EHR Certification Proposal Stresses Interoperability
Centers for Medicare and Medicaid Services hopes new rules will improve communications between providers through use of single standard for continuity of care documents, standardized terminology, and Direct secure messaging.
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The Centers for Medicare and Medicaid Services (CMS) has posted its Notice of Proposed Rule Making (NPRM) for 2014 certification of electronic health record (EHR) technology. While the NPRM supports CMS' proposed Meaningful Use Stage 2 requirements in many different ways, its most important objective—and the linchpin of MU Stage 2 as well—is to increase the ability of EHRs to communicate with one another.
"Interoperability is what this is all about," said Laura Kolkman, president of Mosaica Partners, a St. Petersburg, Fla.-based consulting firm, in an interview with InformationWeek Healthcare. "[The CMS proposal] is supplying the underlying technical infrastructure to get us to the point of being able to use better and more information to take better care of patients."
Specifically, the NPRM's interoperability elements include a new version of the Continuity of Care Document (CCD) as the single standard for clinical summaries to be used in transitions of care. Referred to in the NPRM as the Consolidated Clinical Document Architecture (CDA), this document includes 32 data elements that encompass all the fields that CMS deems essential. The same structured document will also be used to enable patients to "view, download and transmit" their health information as part of MU stage 2.
The key point here is that CMS has settled on a single standard. Noting that many EHR vendors are already supporting the CCD, Kolkman said, "That’s a big step in the right direction."
Second, the NPRM requires the use of Direct secure messaging across enterprises. Developed more than a year ago by a public-private consortium, the Direct protocol has also been adopted by a number of EHR companies. "Direct is enabling better clinical communication, and it's a huge support to achieving Meaningful Use Stage 1," Kolkman said.
Third, the proposal requires EHRs to use the HL7 2.51 messaging format to submit reportable lab data, immunizations, and syndromic surveillance to public health agencies. Kolkman believes the impact of this might go well beyond public health reporting, because it could reduce the number of expensive interfaces that have to be written between EHRs and health information exchanges.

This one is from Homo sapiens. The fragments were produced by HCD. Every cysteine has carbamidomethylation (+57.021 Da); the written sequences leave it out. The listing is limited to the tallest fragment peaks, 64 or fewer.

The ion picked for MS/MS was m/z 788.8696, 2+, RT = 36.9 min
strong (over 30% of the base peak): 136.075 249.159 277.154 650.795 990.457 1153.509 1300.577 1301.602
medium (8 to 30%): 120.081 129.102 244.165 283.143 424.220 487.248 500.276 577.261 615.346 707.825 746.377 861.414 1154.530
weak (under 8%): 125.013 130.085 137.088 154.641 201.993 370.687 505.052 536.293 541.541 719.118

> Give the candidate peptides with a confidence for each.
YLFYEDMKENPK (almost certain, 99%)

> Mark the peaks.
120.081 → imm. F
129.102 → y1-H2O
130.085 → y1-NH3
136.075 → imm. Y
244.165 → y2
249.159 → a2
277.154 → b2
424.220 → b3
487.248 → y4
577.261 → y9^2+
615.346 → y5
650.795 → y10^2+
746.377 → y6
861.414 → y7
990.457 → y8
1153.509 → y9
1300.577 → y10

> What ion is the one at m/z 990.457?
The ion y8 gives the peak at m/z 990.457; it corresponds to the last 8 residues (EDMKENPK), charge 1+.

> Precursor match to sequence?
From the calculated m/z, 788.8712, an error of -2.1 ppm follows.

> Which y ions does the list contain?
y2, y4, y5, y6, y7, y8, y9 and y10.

Fourth, the NPRM mandates the use of standard medical terminologies, including SNOMED CT for health problems and family histories, LOINC for lab results, and RxNORM for electronic prescribing. Although this won't have an immediate impact on providers trying to achieve Meaningful Use, it will play an important role in future efforts to improve interoperability and analyze EHR data, Kolkman said.
Aside from interoperability, the NPRM also makes it easier for specialist physicians to meet the Meaningful Use Stage 2 requirements. Instead of having to use a complete EHR or a collection of modules that meet all of the certification criteria, specialists now only have to use EHR technology that satisfies the requirements for them to achieve Meaningful Use. Specialists who don't need certain components of EHRs designed for primary care doctors can buy certified EHRs or modules that are tailored to their specialties.
There are eight new certification criteria that support MU Stage 2 objectives in both inpatient and ambulatory care settings. These include electronic documentation of visit notes and family histories, the ability to view images, the ability of patients to view, download, and transmit their health information, and user-centered design features to enhance safety.
To protect the privacy and security of personal health information, CMS proposes that all data be encrypted by default on any device used to store data.
The NPRM also explains that EHRs do not have to be re-tested for features that were included in the 2011 certification criteria. Providers can continue to use 2011 edition-certified EHR technology until the end of 2013. Starting in 2014, when stage 2 requirements go into effect, they will have to use 2014 edition-certified EHRs.
Overall, Kolkman said that the Meaningful Use Stage 2 and EHR certification proposals show that CMS "is getting a healthy dose of reality about how much it's taking to get our healthcare system and health IT to where it needs to be. We can't get there as fast as we want to from both a health management perspective and a cost of doing business perspective. The feds are listening to the industry and the providers, and that's why we're seeing them provide more flexibility to meet their requirements."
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